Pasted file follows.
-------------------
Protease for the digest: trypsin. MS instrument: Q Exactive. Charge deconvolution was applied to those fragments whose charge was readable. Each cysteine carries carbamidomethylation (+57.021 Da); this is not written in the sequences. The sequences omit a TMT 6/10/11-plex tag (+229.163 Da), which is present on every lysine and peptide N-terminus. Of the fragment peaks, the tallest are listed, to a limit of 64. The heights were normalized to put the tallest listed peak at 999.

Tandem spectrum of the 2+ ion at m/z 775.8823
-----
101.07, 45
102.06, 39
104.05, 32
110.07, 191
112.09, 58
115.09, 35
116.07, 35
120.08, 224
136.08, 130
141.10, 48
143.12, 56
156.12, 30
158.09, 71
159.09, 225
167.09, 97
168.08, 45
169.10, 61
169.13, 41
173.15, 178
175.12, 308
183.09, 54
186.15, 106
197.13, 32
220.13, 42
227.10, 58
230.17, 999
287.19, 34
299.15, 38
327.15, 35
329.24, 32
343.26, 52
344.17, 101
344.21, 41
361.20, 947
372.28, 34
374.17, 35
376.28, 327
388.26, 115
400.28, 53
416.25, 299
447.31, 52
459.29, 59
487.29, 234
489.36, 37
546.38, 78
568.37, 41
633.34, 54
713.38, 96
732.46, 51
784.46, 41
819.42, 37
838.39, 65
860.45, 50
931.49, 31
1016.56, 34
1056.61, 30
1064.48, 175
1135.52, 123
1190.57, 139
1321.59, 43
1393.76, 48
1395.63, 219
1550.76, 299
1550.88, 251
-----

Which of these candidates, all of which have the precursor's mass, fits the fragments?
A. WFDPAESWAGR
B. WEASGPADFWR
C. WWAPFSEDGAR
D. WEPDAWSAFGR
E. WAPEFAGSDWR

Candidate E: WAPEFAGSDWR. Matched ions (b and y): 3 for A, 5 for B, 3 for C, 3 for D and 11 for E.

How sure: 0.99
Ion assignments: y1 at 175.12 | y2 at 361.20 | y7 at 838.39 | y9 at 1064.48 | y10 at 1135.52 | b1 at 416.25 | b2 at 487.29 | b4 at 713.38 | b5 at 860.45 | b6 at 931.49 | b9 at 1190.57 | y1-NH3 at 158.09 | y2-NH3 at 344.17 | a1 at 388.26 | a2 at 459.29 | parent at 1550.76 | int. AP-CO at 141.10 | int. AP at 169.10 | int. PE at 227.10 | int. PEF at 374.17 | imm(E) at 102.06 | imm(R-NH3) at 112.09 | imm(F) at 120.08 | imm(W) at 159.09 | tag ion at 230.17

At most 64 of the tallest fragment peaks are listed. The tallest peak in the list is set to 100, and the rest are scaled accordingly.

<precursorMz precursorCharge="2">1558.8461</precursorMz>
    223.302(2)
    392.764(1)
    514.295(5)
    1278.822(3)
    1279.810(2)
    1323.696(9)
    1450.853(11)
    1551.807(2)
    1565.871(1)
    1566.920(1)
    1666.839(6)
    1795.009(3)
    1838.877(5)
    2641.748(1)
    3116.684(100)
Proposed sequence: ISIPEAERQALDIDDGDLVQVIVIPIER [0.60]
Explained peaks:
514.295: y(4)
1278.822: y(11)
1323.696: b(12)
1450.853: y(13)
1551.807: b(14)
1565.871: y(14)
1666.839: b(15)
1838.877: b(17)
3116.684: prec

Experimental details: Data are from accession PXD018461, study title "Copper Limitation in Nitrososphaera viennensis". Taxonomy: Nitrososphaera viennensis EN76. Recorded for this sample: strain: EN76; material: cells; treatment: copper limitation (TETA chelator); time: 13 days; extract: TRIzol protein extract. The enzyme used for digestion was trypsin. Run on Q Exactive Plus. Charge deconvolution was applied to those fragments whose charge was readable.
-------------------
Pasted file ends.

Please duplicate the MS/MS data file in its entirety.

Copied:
Protease for the digest: trypsin. MS instrument: Q Exactive. Charge deconvolution was applied to those fragments whose charge was readable. Each cysteine carries carbamidomethylation (+57.021 Da); this is not written in the sequences. The sequences omit a TMT 6/10/11-plex tag (+229.163 Da), which is present on every lysine and peptide N-terminus. Of the fragment peaks, the tallest are listed, to a limit of 64. The heights were normalized to put the tallest listed peak at 999.

Tandem spectrum of the 2+ ion at m/z 775.8823
-----
101.07, 45
102.06, 39
104.05, 32
110.07, 191
112.09, 58
115.09, 35
116.07, 35
120.08, 224
136.08, 130
141.10, 48
143.12, 56
156.12, 30
158.09, 71
159.09, 225
167.09, 97
168.08, 45
169.10, 61
169.13, 41
173.15, 178
175.12, 308
183.09, 54
186.15, 106
197.13, 32
220.13, 42
227.10, 58
230.17, 999
287.19, 34
299.15, 38
327.15, 35
329.24, 32
343.26, 52
344.17, 101
344.21, 41
361.20, 947
372.28, 34
374.17, 35
376.28, 327
388.26, 115
400.28, 53
416.25, 299
447.31, 52
459.29, 59
487.29, 234
489.36, 37
546.38, 78
568.37, 41
633.34, 54
713.38, 96
732.46, 51
784.46, 41
819.42, 37
838.39, 65
860.45, 50
931.49, 31
1016.56, 34
1056.61, 30
1064.48, 175
1135.52, 123
1190.57, 139
1321.59, 43
1393.76, 48
1395.63, 219
1550.76, 299
1550.88, 251
-----

Which of these candidates, all of which have the precursor's mass, fits the fragments?
A. WFDPAESWAGR
B. WEASGPADFWR
C. WWAPFSEDGAR
D. WEPDAWSAFGR
E. WAPEFAGSDWR

Candidate E: WAPEFAGSDWR. Matched ions (b and y): 3 for A, 5 for B, 3 for C, 3 for D and 11 for E.

How sure: 0.99
Ion assignments: y1 at 175.12 | y2 at 361.20 | y7 at 838.39 | y9 at 1064.48 | y10 at 1135.52 | b1 at 416.25 | b2 at 487.29 | b4 at 713.38 | b5 at 860.45 | b6 at 931.49 | b9 at 1190.57 | y1-NH3 at 158.09 | y2-NH3 at 344.17 | a1 at 388.26 | a2 at 459.29 | parent at 1550.76 | int. AP-CO at 141.10 | int. AP at 169.10 | int. PE at 227.10 | int. PEF at 374.17 | imm(E) at 102.06 | imm(R-NH3) at 112.09 | imm(F) at 120.08 | imm(W) at 159.09 | tag ion at 230.17

At most 64 of the tallest fragment peaks are listed. The tallest peak in the list is set to 100, and the rest are scaled accordingly.

<precursorMz precursorCharge="2">1558.8461</precursorMz>
    223.302(2)
    392.764(1)
    514.295(5)
    1278.822(3)
    1279.810(2)
    1323.696(9)
    1450.853(11)
    1551.807(2)
    1565.871(1)
    1566.920(1)
    1666.839(6)
    1795.009(3)
    1838.877(5)
    2641.748(1)
    3116.684(100)
Proposed sequence: ISIPEAERQALDIDDGDLVQVIVIPIER [0.60]
Explained peaks:
514.295: y(4)
1278.822: y(11)
1323.696: b(12)
1450.853: y(13)
1551.807: b(14)
1565.871: y(14)
1666.839: b(15)
1838.877: b(17)
3116.684: prec

Experimental details: Data are from accession PXD018461, study title "Copper Limitation in Nitrososphaera viennensis". Taxonomy: Nitrososphaera viennensis EN76. Recorded for this sample: strain: EN76; material: cells; treatment: copper limitation (TETA chelator); time: 13 days; extract: TRIzol protein extract. The enzyme used for digestion was trypsin. Run on Q Exactive Plus. Charge deconvolution was applied to those fragments whose charge was readable.